How to Talk to your Kids about Sex

Growing up, I never had a sex talk until the night before my wedding. My sister sat me down (thank the Lord) and told me a few things she thought I should know. Being inexperienced in the area of sex meant I did not have a clue. I am grateful for my sister giving me the lowdown. 

Bean and I decided early on that our kids were going to know about sex and their bodies, whether they liked it or not. Generally, they cringe every time we bring the subject up. I tell them one day they will be happy we were so open with them. The man-cubs keep assuring me that will never happen. So, let’s begin. 

“How to Talk to your Kids about Sex”

1. Start talking. Now. Jump in. 

  • One morning, a certain man-cub who was seven years old at the time, came in with an erection. It was such a surprise to this boy. Bean handled it like a champ and said it was perfectly normal, happens all the time for man-cubs. From that moment on, we talked about sex and our bodies very normally because it is NORMAL. We are all sexual beings! Just be age appropriate. Also, make sure you talk about their private parts by their actual name. Penis, vagina, breasts, etc. Don’t be shy. This could possibly help protect them from sexual abuse. Take any opportunity to talk about sex. Create a safe place for them to ask questions. No question should be out of bounds or shameful! Be prepared because it could get awkward…



2. Make friends with the awkward. 

  • It might be awkward! However, don’t let it stop you. Do you think I loved talking to my man-cubs about masturbation? Be honest. Tell them it can be a bit awkward. The more you broach the subject, the more normal it will become. I have a unique philosophy on masturbation and needed to communicate it to my boys because there are different messages being preached at church and out in the world.  

3. Be comfortable with your own sexuality. 
  • If you are not comfortable with your own sexuality, your kids will pick up on that right away! If there is shame or a bad connotation to sex, it will be communicated, whether you think so or not. Seek counsel, healing, therapy. Please don’t pass it on to the next generation. 

4. Don’t wait!
  • When should you start? When your child begins to discover their body. There are lots of books out there that can help you. We used The Boy’s Body Book and Almost 12 as well as Every Young Man’s Battle. 

5. Put your teenage kids in charge of their own sexuality. 
  • I did not come up with this one on my own. A friend discipled me in this aspect. What do I mean? Trust your kids. After talking with them and giving them the lowdown on all aspects of sex, trust them to take charge of their sexuality. I don’t have tons of rules on my man-cubs. They come up with their own rules. Yes, indeed they do. I’ve raised them believing that sex is natural, sex is fun, sex is best when it’s one on one. I am here to offer advice and help, but they are in charge of their own sexuality. It has been communicated from early on that we believe sex should be saved for marriage and to have multiple sexual partners can damage their bodies and their souls. It has also been communicated that sexual desire is normal, particularly for teens! It’s what you do with the desire that is important. I communicate often that I trust them. Bean and I have a healthy sexual relationship. This is embarrassingly clear to my boys. I ask them how they are doing, particularly with the temptation of pornography. Yes, I will be writing a post on How to Talk to Your Kids about Pornography.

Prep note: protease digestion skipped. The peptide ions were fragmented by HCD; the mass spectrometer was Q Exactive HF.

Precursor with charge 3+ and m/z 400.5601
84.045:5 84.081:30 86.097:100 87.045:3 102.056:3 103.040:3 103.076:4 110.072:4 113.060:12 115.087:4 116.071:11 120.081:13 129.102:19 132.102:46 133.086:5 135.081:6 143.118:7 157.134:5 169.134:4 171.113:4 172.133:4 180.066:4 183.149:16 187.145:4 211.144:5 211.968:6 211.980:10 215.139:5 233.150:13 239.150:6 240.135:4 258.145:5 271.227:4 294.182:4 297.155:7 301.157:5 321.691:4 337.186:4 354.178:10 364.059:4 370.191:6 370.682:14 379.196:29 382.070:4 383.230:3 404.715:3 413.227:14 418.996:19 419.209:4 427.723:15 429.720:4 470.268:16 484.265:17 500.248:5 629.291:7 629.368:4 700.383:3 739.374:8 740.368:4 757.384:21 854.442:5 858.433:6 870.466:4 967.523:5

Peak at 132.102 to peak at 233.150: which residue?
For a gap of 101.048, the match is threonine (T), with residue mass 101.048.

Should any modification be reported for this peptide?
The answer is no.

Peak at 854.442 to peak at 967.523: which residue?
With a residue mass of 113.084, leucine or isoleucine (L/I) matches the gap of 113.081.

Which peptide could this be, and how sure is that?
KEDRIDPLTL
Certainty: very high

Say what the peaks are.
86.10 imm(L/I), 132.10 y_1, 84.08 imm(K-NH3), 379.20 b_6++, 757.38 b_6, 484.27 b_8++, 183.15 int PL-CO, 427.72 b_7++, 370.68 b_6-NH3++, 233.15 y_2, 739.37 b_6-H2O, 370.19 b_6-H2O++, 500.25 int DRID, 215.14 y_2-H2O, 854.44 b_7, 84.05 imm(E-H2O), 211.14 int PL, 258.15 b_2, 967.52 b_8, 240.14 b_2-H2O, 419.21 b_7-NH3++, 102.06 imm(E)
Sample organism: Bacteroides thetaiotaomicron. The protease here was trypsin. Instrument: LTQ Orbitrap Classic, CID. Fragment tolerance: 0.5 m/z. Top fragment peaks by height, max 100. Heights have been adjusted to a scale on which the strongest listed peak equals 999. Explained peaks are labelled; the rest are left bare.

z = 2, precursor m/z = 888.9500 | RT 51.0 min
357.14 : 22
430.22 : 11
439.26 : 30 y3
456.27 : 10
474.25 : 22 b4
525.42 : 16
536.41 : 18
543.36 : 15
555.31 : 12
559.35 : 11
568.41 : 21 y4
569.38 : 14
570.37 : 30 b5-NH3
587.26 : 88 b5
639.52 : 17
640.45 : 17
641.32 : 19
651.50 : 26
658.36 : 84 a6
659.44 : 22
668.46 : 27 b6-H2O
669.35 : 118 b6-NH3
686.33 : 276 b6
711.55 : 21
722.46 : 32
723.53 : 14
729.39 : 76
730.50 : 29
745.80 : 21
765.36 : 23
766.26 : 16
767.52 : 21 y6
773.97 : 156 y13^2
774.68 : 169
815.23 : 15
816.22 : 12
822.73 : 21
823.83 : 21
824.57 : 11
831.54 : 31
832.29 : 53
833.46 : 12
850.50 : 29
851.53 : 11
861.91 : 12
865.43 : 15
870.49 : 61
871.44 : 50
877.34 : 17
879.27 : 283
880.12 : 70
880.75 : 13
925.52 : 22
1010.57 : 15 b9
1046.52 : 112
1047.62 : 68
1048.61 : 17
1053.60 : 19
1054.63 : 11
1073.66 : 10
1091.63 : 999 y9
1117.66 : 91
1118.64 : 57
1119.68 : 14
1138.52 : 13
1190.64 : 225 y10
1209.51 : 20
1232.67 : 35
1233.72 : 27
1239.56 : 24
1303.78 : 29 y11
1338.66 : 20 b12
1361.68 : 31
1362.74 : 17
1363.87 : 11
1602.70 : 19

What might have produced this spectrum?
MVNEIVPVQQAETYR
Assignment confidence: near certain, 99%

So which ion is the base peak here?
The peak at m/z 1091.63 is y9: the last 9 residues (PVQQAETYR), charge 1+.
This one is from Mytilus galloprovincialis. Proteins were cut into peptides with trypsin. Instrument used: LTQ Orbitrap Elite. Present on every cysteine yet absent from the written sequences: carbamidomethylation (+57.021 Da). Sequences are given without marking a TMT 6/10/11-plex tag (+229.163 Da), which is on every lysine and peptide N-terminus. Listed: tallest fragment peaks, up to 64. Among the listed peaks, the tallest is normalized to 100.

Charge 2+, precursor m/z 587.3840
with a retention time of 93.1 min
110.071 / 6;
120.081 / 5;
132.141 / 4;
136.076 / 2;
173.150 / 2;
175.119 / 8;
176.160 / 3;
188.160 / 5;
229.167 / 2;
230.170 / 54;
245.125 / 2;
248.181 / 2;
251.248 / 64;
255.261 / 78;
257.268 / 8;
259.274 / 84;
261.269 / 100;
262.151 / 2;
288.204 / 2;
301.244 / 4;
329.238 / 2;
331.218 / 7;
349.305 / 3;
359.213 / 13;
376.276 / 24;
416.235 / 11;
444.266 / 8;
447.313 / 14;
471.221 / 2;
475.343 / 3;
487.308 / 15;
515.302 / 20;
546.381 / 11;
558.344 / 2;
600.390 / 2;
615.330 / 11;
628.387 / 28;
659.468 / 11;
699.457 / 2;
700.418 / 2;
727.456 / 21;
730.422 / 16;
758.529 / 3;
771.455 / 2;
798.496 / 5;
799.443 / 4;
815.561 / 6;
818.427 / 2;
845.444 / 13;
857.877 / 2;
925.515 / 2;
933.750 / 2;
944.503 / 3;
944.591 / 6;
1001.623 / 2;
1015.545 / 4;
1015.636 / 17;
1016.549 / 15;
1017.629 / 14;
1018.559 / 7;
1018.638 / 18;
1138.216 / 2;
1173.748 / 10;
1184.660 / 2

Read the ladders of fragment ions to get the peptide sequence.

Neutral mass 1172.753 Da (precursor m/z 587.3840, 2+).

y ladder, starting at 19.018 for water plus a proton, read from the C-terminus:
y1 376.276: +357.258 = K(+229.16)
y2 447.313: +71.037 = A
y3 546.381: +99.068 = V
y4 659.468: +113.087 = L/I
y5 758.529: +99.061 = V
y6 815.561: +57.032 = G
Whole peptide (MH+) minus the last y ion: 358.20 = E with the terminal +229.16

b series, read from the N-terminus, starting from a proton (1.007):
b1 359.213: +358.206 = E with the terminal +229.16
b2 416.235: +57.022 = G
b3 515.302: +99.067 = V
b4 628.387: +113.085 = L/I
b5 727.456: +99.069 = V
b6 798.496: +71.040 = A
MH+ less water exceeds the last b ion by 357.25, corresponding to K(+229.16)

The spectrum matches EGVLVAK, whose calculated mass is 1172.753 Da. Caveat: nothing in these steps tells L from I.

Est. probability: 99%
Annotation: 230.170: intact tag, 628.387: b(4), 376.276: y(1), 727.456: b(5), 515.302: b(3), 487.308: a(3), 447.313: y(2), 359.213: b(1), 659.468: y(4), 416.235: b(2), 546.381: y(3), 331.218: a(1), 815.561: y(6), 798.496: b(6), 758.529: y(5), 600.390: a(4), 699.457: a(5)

Why is it important to talk about sexuality? The world is screaming quite loud about this subject. The world’s view of sexuality can be screwed up (in my honest opinion) and we need to empower our kids to make healthy choices. Also, the Church historically has not had a good track record in discussing sexuality. Can we change that? I think so! 

 Just so you know, I am no sexpert. But I do love the gift that God gave to us. I thank Him often for the ability to orgasm. 

How did sex get communicated to you? Did you have a sex talk? Did your friends clue you in? Do tell! 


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7 thoughts on “How to Talk to your Kids about Sex

  1. there was no discussion! just between the kids at school, mis-informed older friends' siblings, and some awkward films we could watch at school, that seemed interesting, only because it meant we got to skip PE 😉 and so the road map was terrible, and my path was uncomfortable.

    i really appreciated what you offered here. much of this we do, but we need to get over this hill, this bump on the road where the emerging sexuality collides with internet usage, what society/marketing/advertising sells as “ideal” and how we make choices. thank you! x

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  2. First, Thank you! Having young kids that seem to be growing up way too fast I feel like we need to get smart and have some good discussions starting soon… I'd love to hear more about your “unique perspective” on masturbation… I value your insight! Also to answer your question, I did not have a sex talk and was really left to learning from friends… I feel lucky that I married my high school boyfriend but we did not escape unscathed from the impact of premarital sex and our choices during the years before we married… Matt was handed a box of condoms as a teen- that was the talk… I really really appreciate this blog post and your wisdom on raising your godly man-cubs… having two of each (boys & girls) we've gotta get over the awkward and really dive in so our kids can have a really healthy foundation because I agree- the world is screaming and we need to be louder and more clear on these topics. THANK YOU AGAIN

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